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Proc Natl Acad Sci U S A. 2000 Jun 6;97(12):6874-9.

Enhanced insulin secretion and improved glucose tolerance in mice lacking CD26.

Author information

1
Centre d'Immunologie de Marseille Luminy, Institut National de la Santé et de la Recherche Médicale-Centre National de la Recherche Scientifique Case 906, Parc Scientifique de Luminy, 13288 Marseille Cedex 9, France.

Abstract

A subset of prolyl oligopeptidases, including dipeptidyl-peptidase IV (DPP IV or CD26, EC ), specifically cleave off N-terminal dipeptides from substrates having proline or alanine in amino acid position 2. This enzyme activity has been implicated in the regulation of the biological activity of multiple hormones and chemokines, including the insulinotropic peptides glucagon-like peptide 1 (GLP-1) and glucose-dependent insulinotropic polypeptide (GIP). Targeted inactivation of the CD26 gene yielded healthy mice that have normal blood glucose levels in the fasted state, but reduced glycemic excursion after a glucose challenge. Levels of glucose-stimulated circulating insulin and the intact insulinotropic form of GLP-1 are increased in CD26(-/-) mice. A pharmacological inhibitor of DPP IV enzymatic activity improved glucose tolerance in wild-type, but not in CD26(-/-), mice. This inhibitor also improved glucose tolerance in GLP-1 receptor(-/-) mice, indicating that CD26 contributes to blood glucose regulation by controlling the activity of GLP-1 as well as additional substrates. These data reveal a critical role for CD26 in physiological glucose homeostasis, and establish it as a potential target for therapy in type II diabetes.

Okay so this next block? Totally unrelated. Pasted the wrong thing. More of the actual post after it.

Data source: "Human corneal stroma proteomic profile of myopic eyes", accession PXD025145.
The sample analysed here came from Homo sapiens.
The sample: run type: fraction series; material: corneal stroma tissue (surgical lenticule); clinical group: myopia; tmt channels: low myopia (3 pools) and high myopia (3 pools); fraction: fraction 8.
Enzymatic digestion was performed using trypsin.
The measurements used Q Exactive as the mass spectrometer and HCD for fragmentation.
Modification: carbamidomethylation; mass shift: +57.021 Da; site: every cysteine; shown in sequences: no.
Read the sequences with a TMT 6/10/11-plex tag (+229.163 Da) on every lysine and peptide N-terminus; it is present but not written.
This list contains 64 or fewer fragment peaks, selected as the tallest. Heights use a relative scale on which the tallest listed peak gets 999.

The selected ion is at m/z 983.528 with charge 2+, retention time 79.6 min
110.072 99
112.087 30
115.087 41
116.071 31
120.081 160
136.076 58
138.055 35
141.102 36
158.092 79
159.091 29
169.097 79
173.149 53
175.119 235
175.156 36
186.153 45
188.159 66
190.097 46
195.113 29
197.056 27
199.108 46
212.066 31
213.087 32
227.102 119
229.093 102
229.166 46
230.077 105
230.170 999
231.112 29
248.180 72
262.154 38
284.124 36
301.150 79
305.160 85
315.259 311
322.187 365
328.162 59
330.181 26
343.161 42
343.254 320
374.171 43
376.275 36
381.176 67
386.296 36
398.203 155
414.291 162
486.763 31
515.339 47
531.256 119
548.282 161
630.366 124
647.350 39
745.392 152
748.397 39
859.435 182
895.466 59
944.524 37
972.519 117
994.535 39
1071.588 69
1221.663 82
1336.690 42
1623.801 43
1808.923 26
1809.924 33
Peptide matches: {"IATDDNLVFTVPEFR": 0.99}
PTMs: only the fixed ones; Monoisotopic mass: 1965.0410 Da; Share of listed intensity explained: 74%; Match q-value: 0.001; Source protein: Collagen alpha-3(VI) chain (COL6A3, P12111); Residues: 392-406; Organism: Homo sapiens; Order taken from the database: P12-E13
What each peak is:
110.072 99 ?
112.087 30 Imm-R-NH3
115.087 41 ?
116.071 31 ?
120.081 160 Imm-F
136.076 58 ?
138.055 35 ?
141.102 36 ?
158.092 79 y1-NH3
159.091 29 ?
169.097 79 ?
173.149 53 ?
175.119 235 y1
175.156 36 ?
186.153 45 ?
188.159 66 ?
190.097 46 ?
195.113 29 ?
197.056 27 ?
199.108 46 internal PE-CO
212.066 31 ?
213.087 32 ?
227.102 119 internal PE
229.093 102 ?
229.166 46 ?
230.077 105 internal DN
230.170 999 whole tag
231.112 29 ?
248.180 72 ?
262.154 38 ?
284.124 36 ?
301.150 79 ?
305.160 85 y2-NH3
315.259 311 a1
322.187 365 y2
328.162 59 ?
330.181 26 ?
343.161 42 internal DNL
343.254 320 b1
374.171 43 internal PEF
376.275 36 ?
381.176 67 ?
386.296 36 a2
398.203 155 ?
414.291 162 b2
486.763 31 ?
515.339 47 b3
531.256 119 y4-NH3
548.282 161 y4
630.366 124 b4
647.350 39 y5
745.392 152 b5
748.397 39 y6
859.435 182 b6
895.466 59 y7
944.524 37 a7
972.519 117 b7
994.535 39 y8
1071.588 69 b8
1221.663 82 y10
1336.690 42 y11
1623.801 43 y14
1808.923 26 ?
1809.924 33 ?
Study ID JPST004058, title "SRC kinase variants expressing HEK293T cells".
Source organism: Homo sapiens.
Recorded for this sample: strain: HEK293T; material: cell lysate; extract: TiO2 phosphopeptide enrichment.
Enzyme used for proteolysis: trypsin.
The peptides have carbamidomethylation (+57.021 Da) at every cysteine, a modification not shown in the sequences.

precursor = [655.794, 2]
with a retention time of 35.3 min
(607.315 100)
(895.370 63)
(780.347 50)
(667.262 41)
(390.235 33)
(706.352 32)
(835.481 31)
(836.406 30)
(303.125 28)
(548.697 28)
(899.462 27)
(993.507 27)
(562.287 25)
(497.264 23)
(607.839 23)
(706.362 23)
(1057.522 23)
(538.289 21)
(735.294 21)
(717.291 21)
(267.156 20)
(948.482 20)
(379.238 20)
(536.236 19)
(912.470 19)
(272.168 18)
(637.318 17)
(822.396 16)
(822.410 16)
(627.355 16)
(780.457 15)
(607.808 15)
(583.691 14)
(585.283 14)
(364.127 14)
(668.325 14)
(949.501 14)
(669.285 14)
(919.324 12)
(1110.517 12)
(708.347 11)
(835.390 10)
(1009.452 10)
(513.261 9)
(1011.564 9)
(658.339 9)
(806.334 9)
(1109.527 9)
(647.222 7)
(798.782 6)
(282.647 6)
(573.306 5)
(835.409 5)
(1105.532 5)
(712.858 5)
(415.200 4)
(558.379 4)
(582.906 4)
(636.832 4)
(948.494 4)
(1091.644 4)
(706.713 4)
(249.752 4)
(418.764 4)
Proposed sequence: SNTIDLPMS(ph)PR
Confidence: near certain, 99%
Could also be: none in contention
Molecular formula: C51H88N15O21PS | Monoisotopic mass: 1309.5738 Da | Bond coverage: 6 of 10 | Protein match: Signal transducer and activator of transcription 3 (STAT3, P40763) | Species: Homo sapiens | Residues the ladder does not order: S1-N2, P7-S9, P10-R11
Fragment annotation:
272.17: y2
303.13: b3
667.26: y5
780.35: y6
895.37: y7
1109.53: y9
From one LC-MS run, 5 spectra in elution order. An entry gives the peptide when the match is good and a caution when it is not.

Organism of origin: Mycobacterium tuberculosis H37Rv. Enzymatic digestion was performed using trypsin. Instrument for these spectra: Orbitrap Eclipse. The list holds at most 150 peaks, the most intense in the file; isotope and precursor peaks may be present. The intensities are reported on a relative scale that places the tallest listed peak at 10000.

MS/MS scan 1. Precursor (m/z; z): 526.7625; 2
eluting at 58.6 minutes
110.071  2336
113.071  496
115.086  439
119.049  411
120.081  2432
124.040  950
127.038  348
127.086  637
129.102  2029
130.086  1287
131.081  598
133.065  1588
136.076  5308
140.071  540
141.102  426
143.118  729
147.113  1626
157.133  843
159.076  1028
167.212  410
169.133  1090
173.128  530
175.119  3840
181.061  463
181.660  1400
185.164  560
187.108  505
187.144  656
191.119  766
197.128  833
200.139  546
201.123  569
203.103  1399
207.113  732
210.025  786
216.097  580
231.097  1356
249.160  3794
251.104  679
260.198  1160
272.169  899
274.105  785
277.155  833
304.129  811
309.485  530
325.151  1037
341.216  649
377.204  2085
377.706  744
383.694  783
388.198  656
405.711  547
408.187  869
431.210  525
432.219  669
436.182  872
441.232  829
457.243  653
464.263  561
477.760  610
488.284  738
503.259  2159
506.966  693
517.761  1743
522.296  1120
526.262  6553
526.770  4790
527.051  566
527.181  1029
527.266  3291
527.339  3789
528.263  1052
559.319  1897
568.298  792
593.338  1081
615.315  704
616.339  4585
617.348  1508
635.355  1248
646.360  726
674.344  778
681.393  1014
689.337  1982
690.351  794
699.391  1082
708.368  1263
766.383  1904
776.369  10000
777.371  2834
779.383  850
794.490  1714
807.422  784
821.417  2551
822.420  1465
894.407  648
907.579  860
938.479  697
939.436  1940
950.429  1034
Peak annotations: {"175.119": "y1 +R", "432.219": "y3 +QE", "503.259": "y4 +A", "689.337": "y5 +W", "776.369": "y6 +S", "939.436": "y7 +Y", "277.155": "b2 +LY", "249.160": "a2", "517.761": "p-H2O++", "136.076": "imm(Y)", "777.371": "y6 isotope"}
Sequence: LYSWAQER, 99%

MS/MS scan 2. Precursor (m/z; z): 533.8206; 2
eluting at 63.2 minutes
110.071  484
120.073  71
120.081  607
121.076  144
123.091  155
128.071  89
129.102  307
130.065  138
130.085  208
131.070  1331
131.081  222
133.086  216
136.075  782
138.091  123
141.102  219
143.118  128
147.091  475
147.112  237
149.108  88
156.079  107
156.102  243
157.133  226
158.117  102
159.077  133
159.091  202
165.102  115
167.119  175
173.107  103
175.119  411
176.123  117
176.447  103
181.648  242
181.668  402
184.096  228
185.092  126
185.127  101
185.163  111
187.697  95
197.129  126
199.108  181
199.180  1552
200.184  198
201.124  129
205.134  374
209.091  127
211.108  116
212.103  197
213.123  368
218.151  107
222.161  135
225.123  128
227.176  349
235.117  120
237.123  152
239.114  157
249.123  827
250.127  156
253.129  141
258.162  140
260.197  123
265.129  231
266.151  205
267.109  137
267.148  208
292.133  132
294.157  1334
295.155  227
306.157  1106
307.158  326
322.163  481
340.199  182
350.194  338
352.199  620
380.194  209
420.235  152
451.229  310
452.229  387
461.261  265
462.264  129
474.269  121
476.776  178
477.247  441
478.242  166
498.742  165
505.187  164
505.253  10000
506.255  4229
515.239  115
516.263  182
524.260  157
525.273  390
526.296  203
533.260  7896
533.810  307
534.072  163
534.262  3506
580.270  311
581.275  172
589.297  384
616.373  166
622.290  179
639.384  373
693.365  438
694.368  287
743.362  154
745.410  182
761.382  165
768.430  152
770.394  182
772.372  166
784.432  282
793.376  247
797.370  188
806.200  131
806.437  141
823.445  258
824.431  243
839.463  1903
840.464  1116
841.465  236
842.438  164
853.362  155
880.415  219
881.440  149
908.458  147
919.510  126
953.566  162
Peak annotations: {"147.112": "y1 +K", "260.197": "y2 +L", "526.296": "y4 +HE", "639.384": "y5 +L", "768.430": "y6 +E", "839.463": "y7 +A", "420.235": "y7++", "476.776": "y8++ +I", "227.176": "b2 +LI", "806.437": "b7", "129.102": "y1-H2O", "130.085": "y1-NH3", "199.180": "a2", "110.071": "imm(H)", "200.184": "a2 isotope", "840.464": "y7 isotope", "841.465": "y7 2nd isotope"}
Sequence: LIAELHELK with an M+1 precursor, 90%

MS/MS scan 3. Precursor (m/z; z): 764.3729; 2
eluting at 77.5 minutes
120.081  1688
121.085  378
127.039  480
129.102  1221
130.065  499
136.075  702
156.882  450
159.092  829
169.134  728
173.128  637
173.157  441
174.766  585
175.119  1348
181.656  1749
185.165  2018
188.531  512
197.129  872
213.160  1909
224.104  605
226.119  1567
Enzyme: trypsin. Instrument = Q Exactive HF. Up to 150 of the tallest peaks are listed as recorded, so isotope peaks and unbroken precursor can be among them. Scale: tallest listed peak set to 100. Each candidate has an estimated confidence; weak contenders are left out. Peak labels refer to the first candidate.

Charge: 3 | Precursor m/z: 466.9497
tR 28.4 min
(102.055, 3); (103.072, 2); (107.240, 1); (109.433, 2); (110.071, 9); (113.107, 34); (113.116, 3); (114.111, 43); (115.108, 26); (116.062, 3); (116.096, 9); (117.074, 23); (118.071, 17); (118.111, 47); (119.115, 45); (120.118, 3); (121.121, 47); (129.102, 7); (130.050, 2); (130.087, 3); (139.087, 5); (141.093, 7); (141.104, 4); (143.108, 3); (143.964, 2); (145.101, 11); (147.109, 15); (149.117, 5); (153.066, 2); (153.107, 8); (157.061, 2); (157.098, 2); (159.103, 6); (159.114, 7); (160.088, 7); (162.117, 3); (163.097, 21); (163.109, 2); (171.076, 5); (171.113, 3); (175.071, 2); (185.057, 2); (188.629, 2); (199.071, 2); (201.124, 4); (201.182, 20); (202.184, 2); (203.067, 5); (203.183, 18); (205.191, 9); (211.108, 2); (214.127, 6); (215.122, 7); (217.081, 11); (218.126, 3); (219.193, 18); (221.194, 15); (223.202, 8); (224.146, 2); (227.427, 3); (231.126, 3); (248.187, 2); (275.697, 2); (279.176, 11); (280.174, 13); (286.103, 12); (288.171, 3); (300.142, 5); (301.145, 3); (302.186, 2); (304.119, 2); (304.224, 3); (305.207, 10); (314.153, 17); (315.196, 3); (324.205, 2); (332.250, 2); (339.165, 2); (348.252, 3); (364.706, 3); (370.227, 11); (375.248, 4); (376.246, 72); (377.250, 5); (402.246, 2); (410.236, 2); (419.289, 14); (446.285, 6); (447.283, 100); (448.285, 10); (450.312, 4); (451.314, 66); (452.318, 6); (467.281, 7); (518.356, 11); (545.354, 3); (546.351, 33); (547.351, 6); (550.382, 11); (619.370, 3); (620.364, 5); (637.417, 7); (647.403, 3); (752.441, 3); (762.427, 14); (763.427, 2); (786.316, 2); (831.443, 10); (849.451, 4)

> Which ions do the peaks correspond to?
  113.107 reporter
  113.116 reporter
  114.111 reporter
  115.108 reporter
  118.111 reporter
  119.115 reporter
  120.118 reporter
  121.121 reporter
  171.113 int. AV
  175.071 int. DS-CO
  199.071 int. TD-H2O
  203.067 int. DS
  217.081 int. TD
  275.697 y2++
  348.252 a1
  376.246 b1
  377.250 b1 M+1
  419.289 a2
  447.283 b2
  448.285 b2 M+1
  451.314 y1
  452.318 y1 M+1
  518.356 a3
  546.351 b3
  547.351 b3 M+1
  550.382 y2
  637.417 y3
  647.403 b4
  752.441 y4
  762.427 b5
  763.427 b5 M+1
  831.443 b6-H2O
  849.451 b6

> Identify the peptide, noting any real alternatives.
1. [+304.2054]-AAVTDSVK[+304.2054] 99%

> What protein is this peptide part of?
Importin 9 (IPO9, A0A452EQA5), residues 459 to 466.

PMID:
10823914
PMCID:
PMC18768
DOI:
10.1073/pnas.120069197
[Indexed for MEDLINE]
Free PMC Article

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